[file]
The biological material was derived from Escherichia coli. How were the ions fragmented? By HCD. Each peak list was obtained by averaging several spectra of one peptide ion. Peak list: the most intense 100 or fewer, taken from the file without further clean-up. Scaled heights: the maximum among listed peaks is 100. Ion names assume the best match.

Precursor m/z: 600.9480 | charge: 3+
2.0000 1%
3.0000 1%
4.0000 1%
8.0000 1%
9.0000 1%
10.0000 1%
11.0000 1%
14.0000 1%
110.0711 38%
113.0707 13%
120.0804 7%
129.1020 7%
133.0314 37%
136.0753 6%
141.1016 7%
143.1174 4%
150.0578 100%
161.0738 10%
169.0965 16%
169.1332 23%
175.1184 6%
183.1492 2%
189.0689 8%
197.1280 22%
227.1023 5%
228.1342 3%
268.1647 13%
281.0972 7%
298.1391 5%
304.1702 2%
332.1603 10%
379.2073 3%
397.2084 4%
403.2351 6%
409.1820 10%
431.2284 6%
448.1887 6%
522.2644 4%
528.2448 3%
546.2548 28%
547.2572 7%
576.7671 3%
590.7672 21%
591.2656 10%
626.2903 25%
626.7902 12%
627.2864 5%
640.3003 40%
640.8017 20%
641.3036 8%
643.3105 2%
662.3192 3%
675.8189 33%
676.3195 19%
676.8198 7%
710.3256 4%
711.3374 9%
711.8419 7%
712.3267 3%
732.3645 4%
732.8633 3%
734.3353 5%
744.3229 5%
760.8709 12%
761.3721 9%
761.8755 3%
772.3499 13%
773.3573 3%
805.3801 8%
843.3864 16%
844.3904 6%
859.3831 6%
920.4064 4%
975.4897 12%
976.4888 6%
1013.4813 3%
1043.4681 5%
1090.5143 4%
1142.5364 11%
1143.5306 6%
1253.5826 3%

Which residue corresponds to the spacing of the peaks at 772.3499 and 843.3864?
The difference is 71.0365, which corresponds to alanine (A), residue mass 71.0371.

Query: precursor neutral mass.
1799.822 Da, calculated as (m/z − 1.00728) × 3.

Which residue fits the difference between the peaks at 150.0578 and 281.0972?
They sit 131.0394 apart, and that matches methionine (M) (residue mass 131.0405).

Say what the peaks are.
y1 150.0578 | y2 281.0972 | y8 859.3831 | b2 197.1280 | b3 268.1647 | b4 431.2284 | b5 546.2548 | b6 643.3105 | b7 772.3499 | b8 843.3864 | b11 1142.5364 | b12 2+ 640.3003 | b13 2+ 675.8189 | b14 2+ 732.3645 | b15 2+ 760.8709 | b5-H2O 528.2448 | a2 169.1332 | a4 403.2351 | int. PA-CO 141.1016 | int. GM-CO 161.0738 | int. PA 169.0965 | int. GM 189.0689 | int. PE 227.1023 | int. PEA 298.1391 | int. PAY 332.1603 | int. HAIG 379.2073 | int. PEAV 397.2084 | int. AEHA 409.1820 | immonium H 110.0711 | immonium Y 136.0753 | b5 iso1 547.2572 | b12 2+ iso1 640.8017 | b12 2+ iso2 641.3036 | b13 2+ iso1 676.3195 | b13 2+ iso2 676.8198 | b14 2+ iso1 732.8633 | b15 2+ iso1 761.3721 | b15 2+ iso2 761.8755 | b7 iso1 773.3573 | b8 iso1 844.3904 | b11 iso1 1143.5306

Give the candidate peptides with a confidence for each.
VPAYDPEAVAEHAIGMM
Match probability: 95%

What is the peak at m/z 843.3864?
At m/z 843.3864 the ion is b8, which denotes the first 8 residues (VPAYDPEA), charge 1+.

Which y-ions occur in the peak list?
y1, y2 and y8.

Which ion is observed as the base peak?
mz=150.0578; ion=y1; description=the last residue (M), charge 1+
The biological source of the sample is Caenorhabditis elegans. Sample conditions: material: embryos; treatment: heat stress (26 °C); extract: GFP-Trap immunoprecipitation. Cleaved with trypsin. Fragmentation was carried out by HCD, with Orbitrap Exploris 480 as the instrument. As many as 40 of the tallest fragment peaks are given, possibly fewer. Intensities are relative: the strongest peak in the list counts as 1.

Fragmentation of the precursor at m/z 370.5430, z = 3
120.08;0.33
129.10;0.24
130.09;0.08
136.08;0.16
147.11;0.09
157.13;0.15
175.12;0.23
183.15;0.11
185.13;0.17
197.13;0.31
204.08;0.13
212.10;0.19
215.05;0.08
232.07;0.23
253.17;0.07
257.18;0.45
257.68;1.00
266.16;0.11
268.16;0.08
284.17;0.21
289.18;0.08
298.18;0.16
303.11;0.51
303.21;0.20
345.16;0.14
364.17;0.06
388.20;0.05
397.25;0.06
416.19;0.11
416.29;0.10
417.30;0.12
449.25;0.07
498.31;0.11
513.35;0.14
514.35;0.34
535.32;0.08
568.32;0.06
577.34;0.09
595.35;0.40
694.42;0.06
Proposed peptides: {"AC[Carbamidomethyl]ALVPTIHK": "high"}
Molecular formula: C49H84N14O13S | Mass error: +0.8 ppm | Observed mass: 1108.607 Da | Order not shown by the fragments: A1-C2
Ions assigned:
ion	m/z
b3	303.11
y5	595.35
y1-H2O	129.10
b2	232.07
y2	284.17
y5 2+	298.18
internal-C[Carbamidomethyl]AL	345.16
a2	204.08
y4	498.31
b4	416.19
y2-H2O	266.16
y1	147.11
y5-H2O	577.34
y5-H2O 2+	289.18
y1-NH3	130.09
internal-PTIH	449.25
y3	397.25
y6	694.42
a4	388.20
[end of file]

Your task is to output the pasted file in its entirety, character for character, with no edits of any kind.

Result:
The biological material was derived from Escherichia coli. How were the ions fragmented? By HCD. Each peak list was obtained by averaging several spectra of one peptide ion. Peak list: the most intense 100 or fewer, taken from the file without further clean-up. Scaled heights: the maximum among listed peaks is 100. Ion names assume the best match.

Precursor m/z: 600.9480 | charge: 3+
2.0000 1%
3.0000 1%
4.0000 1%
8.0000 1%
9.0000 1%
10.0000 1%
11.0000 1%
14.0000 1%
110.0711 38%
113.0707 13%
120.0804 7%
129.1020 7%
133.0314 37%
136.0753 6%
141.1016 7%
143.1174 4%
150.0578 100%
161.0738 10%
169.0965 16%
169.1332 23%
175.1184 6%
183.1492 2%
189.0689 8%
197.1280 22%
227.1023 5%
228.1342 3%
268.1647 13%
281.0972 7%
298.1391 5%
304.1702 2%
332.1603 10%
379.2073 3%
397.2084 4%
403.2351 6%
409.1820 10%
431.2284 6%
448.1887 6%
522.2644 4%
528.2448 3%
546.2548 28%
547.2572 7%
576.7671 3%
590.7672 21%
591.2656 10%
626.2903 25%
626.7902 12%
627.2864 5%
640.3003 40%
640.8017 20%
641.3036 8%
643.3105 2%
662.3192 3%
675.8189 33%
676.3195 19%
676.8198 7%
710.3256 4%
711.3374 9%
711.8419 7%
712.3267 3%
732.3645 4%
732.8633 3%
734.3353 5%
744.3229 5%
760.8709 12%
761.3721 9%
761.8755 3%
772.3499 13%
773.3573 3%
805.3801 8%
843.3864 16%
844.3904 6%
859.3831 6%
920.4064 4%
975.4897 12%
976.4888 6%
1013.4813 3%
1043.4681 5%
1090.5143 4%
1142.5364 11%
1143.5306 6%
1253.5826 3%

Which residue corresponds to the spacing of the peaks at 772.3499 and 843.3864?
The difference is 71.0365, which corresponds to alanine (A), residue mass 71.0371.

Query: precursor neutral mass.
1799.822 Da, calculated as (m/z − 1.00728) × 3.

Which residue fits the difference between the peaks at 150.0578 and 281.0972?
They sit 131.0394 apart, and that matches methionine (M) (residue mass 131.0405).

Say what the peaks are.
y1 150.0578 | y2 281.0972 | y8 859.3831 | b2 197.1280 | b3 268.1647 | b4 431.2284 | b5 546.2548 | b6 643.3105 | b7 772.3499 | b8 843.3864 | b11 1142.5364 | b12 2+ 640.3003 | b13 2+ 675.8189 | b14 2+ 732.3645 | b15 2+ 760.8709 | b5-H2O 528.2448 | a2 169.1332 | a4 403.2351 | int. PA-CO 141.1016 | int. GM-CO 161.0738 | int. PA 169.0965 | int. GM 189.0689 | int. PE 227.1023 | int. PEA 298.1391 | int. PAY 332.1603 | int. HAIG 379.2073 | int. PEAV 397.2084 | int. AEHA 409.1820 | immonium H 110.0711 | immonium Y 136.0753 | b5 iso1 547.2572 | b12 2+ iso1 640.8017 | b12 2+ iso2 641.3036 | b13 2+ iso1 676.3195 | b13 2+ iso2 676.8198 | b14 2+ iso1 732.8633 | b15 2+ iso1 761.3721 | b15 2+ iso2 761.8755 | b7 iso1 773.3573 | b8 iso1 844.3904 | b11 iso1 1143.5306

Give the candidate peptides with a confidence for each.
VPAYDPEAVAEHAIGMM
Match probability: 95%

What is the peak at m/z 843.3864?
At m/z 843.3864 the ion is b8, which denotes the first 8 residues (VPAYDPEA), charge 1+.

Which y-ions occur in the peak list?
y1, y2 and y8.

Which ion is observed as the base peak?
mz=150.0578; ion=y1; description=the last residue (M), charge 1+
The biological source of the sample is Caenorhabditis elegans. Sample conditions: material: embryos; treatment: heat stress (26 °C); extract: GFP-Trap immunoprecipitation. Cleaved with trypsin. Fragmentation was carried out by HCD, with Orbitrap Exploris 480 as the instrument. As many as 40 of the tallest fragment peaks are given, possibly fewer. Intensities are relative: the strongest peak in the list counts as 1.

Fragmentation of the precursor at m/z 370.5430, z = 3
120.08;0.33
129.10;0.24
130.09;0.08
136.08;0.16
147.11;0.09
157.13;0.15
175.12;0.23
183.15;0.11
185.13;0.17
197.13;0.31
204.08;0.13
212.10;0.19
215.05;0.08
232.07;0.23
253.17;0.07
257.18;0.45
257.68;1.00
266.16;0.11
268.16;0.08
284.17;0.21
289.18;0.08
298.18;0.16
303.11;0.51
303.21;0.20
345.16;0.14
364.17;0.06
388.20;0.05
397.25;0.06
416.19;0.11
416.29;0.10
417.30;0.12
449.25;0.07
498.31;0.11
513.35;0.14
514.35;0.34
535.32;0.08
568.32;0.06
577.34;0.09
595.35;0.40
694.42;0.06
Proposed peptides: {"AC[Carbamidomethyl]ALVPTIHK": "high"}
Molecular formula: C49H84N14O13S | Mass error: +0.8 ppm | Observed mass: 1108.607 Da | Order not shown by the fragments: A1-C2
Ions assigned:
ion	m/z
b3	303.11
y5	595.35
y1-H2O	129.10
b2	232.07
y2	284.17
y5 2+	298.18
internal-C[Carbamidomethyl]AL	345.16
a2	204.08
y4	498.31
b4	416.19
y2-H2O	266.16
y1	147.11
y5-H2O	577.34
y5-H2O 2+	289.18
y1-NH3	130.09
internal-PTIH	449.25
y3	397.25
y6	694.42
a4	388.20